Professor Anthony G. Dixon
Dr. E. Hugh Stitt
Professor John J. Blandino
Professor Nikolaos K. Kazantzis
Professor David DiBiasio
Modeling of fluid flow, heat transfer and reaction in fixed beds is an essential part of their design. This is especially critical for highly endothermic reactions in low tube-to-particle diameter ratio (N) tubes, such as methane steam reforming (MSR) and alkane dehydrogenation as two important commercial reactions. The modeling of fixed bed reaction is available in literatures with lots of assumptions. However, there is a need for implementing the reaction conditions with diffusion aspects on a real fixed bed reactor without assuming any pseudo conditions. Computational fluid dynamics (CFD) has been found as a suitable tool by many researchers to simulate fixed beds. CFD can simulate complex geometry of randomly-packed tubes, and provides us with more fundamental understanding of the transport and reaction phenomena in reactor tubes. CFD can be used to obtain detailed three-dimensional velocity, species and temperature fields that are needed to improve engineering approaches. Previously, the geometry of 120-degree wall segment (WS) of the whole reactor tube has been studied in our group. Previous works have introduced the coupling of gas flow and resolved species and temperature gradients inside pellets by CFD for methane steam reforming (MSR) and propane dehydrogenation (PDH) without considering deactivation. The deactivation of catalysts due to carbon formation is an important problem in industry, such as steam reforming and the catalytic dehydrogenation of alkanes, which are both strongly endothermic reactions. Many researches were carried out to study the effect of carbon formation and catalyst deactivation on the reactor performance. The local carbon deposition on catalysts can cause particle breakage and strongly decrease reaction rates. Catalyst deactivation in heated tubes removes the heat sink and can result in local hot spots that weaken the reactor tube. This is particularly a problem for a low tube-to-particle diameter ratio fixed bed reactor. A 3D resolved CFD model simulation was used to study the local details of carbon deposition in which the reactions and deactivation take place inside the catalytic solid particles. CFD simulations of flow, heat transfer, diffusion and reaction were carried out using the commercial CFD code FLUENT/ANSYS 6.3 in a 3D 120-degree periodic wall segment with N=4. The mesh used boundary layer prism cells at both the inside and outside particle surfaces and at the tube wall. These reactions were represented in the solid particles using user-defined scalars to mimic species transport and reaction, with user-defined functions supplying reaction rates. Diffusion in the particles was modeled by Fick's law using an effective diffusivity, given by Hite and Jackson's approximation of the Dusty Gas Model. The transient developments of particle internal gradients and carbon accumulation have been studied for the early stages of deactivation. Carbon concentration is initially strongest close to the surface and in the high temperature regions of the catalysts and affected by the wall heat flux. Deactivation of the endothermic reactions causes a slow increase in the average catalyst temperature. The second stage of the research was the verification of our CFD reaction model with experimental data under reacting conditions. The highly endothermic commercial methane steam reforming (MSR) reaction was studied experimentally in a fixed bed reactor. The temperature contributions inside catalyst particles were measured. The MSR reaction showed strong effects on the temperature profile along the reactor. Then, a CFD model was used to predict temperature profiles under MSR reaction conditions. Comparison of CFD and experimental data showed very good qualitative as well as quantitative agreement for temperature inside catalyst particles at different inlet gas temperatures. The last stage was to develop a fundamental energy equation without introducing new adjustable parameters to study heat transfer in fixed beds. In the past, many researchers have been carried out to simulate the heat transfer in fixed bed reactors by using kr (effective thermal conductivity) and hw (heat transfer coefficient). But the classical model with kr and hw cannot give a correct T(r) near tube wall, where deactivation is strongest. Therefore we need a better model which can represent the near wall heat transfer more accurate. CFD modeling was used to develop pseudo-continuum model for T(r) using Vr(r,z) and Vz(r). To get better temperature at the wall vicinity close to the physical reality. In this model radial thermal conductivity was obtained from Zehner-SchlÃƒÆ’¼nder model. The convection heat transfer was calculated in the 2D flow fluid from the CFD run. Results were obtained for Reynolds numbers in the range 240€“1900. The accuracy of the new model has been validated by analytical solution. The temperature calculated by the new velocity field pseudohomogenous energy equation showed reasonable quantitative agreement with values predicted by the CFD model.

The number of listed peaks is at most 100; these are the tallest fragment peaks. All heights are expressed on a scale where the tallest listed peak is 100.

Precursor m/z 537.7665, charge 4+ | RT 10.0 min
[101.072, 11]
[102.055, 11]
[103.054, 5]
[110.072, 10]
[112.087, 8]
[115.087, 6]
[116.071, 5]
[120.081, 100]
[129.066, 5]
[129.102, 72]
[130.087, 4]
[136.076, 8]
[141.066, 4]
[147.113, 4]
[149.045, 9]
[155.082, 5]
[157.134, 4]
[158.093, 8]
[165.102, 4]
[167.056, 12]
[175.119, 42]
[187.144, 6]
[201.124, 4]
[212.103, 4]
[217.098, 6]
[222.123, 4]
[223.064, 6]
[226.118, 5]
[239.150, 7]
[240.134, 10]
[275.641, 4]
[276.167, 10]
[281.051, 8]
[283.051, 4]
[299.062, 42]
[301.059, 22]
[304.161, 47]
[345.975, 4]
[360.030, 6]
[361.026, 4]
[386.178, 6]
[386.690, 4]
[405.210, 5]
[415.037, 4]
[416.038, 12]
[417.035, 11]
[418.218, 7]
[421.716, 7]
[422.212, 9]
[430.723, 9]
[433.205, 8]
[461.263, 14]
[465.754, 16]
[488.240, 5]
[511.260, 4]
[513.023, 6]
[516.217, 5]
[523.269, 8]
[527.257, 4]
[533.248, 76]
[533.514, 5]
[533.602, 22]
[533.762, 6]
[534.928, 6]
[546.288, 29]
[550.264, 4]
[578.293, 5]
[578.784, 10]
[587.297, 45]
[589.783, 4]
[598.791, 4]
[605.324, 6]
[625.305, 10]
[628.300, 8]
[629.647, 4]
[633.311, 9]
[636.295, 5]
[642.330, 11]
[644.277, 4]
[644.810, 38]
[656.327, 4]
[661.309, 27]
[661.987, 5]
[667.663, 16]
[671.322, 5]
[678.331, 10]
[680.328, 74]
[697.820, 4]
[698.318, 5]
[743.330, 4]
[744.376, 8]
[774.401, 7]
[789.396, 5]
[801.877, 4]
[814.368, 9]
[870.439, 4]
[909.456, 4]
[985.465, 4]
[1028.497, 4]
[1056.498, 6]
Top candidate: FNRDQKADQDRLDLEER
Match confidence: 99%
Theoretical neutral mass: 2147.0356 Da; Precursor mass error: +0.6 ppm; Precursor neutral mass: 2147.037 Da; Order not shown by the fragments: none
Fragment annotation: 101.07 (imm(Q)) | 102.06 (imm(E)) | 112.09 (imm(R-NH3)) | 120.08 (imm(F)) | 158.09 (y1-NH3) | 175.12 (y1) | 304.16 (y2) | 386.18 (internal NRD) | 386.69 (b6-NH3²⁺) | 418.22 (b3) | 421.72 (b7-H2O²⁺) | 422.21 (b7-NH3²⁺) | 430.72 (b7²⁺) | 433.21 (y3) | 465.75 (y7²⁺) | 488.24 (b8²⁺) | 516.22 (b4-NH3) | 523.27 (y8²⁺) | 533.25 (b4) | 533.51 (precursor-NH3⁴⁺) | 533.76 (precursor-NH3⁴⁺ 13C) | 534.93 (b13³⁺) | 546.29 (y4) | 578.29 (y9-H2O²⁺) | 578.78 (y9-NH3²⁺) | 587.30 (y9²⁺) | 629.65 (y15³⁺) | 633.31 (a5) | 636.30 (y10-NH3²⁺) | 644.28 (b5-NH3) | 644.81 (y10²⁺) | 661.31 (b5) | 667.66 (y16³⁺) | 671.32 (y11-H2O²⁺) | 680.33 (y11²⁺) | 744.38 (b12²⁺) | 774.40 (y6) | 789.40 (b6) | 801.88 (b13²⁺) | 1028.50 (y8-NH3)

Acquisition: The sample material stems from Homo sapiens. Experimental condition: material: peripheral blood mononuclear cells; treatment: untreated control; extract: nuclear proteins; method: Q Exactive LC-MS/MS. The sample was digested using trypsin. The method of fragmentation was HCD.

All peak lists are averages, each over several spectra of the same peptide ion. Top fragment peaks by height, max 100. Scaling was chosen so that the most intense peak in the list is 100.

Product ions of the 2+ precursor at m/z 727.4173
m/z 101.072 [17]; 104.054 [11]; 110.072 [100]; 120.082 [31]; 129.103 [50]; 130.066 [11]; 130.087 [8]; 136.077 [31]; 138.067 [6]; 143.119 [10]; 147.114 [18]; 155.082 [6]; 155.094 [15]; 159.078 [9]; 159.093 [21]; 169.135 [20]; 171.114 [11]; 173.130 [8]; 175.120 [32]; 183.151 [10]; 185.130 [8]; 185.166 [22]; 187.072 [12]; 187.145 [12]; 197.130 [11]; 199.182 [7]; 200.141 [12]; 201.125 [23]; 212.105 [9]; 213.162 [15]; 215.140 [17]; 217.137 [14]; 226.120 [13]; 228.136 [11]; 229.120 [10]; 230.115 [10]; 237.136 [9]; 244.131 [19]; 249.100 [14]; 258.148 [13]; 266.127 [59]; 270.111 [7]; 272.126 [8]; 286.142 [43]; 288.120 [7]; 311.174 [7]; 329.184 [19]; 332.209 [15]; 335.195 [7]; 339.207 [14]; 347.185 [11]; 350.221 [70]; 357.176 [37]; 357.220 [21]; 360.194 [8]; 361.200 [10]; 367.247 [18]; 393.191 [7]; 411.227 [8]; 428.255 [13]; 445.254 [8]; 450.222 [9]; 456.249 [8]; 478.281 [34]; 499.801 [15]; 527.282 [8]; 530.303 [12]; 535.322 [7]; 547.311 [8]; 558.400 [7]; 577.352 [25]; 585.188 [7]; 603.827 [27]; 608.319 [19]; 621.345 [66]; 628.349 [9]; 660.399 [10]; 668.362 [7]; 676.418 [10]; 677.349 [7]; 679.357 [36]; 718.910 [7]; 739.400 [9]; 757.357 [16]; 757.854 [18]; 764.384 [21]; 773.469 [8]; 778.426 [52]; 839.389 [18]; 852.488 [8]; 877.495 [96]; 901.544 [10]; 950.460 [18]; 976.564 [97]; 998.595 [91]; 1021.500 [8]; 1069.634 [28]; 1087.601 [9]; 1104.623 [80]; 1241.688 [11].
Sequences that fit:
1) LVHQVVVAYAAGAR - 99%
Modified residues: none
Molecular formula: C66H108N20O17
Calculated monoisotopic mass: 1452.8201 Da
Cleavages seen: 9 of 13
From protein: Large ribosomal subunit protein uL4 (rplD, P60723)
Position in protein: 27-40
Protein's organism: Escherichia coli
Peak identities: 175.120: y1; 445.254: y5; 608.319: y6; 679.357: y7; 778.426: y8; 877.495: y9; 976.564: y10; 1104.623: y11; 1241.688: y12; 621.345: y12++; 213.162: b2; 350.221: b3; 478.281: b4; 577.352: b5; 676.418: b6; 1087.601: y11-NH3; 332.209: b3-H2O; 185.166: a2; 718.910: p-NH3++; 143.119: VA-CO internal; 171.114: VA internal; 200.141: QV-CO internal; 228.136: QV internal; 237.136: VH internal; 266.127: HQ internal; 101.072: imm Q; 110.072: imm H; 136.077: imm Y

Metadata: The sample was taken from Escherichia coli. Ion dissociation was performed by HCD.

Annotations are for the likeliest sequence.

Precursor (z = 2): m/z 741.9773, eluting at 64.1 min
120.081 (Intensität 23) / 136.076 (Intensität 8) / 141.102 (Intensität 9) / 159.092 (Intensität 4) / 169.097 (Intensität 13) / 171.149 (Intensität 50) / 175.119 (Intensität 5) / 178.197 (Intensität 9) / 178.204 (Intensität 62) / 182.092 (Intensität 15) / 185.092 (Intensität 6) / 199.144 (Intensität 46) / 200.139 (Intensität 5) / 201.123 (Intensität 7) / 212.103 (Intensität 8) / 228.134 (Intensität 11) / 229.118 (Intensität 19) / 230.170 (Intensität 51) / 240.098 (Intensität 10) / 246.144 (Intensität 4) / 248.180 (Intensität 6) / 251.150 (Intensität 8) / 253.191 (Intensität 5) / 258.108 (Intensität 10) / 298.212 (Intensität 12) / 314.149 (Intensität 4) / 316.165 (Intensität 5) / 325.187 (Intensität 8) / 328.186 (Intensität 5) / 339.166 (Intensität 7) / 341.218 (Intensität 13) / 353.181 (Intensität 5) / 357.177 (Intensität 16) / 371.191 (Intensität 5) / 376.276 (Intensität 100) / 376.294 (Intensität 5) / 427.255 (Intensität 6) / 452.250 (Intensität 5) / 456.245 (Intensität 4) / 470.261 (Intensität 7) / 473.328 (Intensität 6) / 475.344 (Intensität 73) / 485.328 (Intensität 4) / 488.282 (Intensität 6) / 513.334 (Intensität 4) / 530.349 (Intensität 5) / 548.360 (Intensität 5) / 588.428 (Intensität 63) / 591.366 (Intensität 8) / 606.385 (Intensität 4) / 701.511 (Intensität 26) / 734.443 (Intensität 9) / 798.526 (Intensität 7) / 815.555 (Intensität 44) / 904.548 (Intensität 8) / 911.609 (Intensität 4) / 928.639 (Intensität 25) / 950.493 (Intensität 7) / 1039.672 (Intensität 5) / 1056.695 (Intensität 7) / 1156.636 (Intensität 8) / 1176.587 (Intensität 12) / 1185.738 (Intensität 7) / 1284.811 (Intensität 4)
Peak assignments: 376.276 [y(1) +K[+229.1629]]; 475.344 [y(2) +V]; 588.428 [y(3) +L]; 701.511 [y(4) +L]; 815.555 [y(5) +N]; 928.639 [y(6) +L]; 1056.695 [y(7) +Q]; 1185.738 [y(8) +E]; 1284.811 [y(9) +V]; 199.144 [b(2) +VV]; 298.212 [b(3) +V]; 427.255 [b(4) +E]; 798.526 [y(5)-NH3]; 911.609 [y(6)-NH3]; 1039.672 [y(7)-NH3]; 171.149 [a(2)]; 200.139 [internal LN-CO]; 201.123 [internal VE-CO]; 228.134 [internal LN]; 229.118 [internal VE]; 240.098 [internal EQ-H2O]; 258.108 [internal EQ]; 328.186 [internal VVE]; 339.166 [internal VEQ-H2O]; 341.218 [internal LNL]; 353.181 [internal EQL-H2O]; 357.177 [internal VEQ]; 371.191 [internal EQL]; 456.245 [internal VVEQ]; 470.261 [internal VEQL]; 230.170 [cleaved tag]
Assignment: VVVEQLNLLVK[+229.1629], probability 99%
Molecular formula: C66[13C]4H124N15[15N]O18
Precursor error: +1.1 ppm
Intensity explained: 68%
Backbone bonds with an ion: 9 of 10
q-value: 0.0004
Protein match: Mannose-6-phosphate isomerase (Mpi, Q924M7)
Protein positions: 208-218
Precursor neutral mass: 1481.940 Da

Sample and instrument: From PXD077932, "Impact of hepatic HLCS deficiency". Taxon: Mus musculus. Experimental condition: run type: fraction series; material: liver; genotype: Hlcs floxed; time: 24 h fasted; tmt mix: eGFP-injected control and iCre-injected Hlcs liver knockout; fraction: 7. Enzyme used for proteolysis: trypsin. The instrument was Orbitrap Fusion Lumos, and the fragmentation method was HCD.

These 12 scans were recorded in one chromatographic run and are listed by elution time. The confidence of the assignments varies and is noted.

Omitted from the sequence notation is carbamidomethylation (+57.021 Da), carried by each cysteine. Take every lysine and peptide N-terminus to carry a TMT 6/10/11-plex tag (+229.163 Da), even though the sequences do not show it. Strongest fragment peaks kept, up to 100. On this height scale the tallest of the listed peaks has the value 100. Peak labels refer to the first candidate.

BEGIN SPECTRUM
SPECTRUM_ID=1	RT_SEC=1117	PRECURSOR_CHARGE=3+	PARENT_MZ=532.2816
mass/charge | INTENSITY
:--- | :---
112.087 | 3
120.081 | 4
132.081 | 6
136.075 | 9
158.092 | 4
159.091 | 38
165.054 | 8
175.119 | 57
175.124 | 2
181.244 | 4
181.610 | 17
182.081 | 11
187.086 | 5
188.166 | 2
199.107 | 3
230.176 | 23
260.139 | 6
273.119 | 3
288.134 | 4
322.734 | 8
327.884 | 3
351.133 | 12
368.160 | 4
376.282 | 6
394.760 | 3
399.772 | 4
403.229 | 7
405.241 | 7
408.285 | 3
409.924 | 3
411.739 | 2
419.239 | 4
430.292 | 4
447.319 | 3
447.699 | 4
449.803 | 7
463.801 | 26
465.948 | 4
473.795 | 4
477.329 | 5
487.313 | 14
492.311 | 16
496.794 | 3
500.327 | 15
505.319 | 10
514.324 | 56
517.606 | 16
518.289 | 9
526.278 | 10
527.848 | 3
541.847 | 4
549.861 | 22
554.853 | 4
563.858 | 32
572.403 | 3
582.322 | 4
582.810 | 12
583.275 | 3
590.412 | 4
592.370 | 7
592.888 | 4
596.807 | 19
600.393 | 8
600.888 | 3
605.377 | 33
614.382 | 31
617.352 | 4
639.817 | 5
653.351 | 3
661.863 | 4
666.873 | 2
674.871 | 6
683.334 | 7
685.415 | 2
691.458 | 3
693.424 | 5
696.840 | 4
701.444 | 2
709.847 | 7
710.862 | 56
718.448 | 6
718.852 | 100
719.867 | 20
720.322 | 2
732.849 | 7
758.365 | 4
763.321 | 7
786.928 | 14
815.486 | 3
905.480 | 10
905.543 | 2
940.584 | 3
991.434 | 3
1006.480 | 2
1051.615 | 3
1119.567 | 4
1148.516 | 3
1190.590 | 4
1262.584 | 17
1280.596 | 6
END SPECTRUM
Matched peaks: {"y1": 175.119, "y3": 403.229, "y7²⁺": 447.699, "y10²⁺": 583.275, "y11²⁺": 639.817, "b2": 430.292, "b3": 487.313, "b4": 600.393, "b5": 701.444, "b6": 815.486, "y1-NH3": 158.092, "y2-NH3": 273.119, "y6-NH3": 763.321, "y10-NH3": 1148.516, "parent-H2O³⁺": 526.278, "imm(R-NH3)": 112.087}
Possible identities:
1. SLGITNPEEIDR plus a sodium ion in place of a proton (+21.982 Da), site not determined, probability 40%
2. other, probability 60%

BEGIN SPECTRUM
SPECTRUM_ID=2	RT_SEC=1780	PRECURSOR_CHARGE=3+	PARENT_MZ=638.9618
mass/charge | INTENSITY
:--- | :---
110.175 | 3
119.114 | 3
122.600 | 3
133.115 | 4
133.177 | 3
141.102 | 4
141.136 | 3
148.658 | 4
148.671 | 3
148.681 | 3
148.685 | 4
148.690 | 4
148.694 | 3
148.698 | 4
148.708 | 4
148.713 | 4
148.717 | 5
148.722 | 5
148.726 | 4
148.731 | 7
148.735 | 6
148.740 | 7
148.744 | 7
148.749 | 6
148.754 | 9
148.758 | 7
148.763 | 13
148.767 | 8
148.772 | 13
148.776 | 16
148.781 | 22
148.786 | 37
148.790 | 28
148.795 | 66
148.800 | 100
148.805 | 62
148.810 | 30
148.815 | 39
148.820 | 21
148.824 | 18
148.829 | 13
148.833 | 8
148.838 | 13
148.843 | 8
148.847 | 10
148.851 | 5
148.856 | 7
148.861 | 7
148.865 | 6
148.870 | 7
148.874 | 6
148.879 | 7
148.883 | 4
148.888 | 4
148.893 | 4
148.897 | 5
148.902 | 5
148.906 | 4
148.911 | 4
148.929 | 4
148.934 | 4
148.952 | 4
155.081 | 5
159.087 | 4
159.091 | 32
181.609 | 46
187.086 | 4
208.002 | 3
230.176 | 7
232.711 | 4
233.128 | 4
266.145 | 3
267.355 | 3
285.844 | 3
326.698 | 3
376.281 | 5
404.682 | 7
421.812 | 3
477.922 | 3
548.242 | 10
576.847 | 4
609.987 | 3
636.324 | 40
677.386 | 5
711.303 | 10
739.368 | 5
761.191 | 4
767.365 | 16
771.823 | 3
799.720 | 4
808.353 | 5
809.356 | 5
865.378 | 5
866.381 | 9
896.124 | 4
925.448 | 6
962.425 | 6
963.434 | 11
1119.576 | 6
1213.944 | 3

Worcester Polytechnic Institute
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Behnam, M. (2012). CFD simulation and experiment of catalyst deactivation and heat transfer in a low N fixed-bed reactor. Retrieved from https://digitalcommons.wpi.edu/etd-dissertations/20
Catalyst, Heat transfer, CFD, Fixed bed, Reactor, Deactivation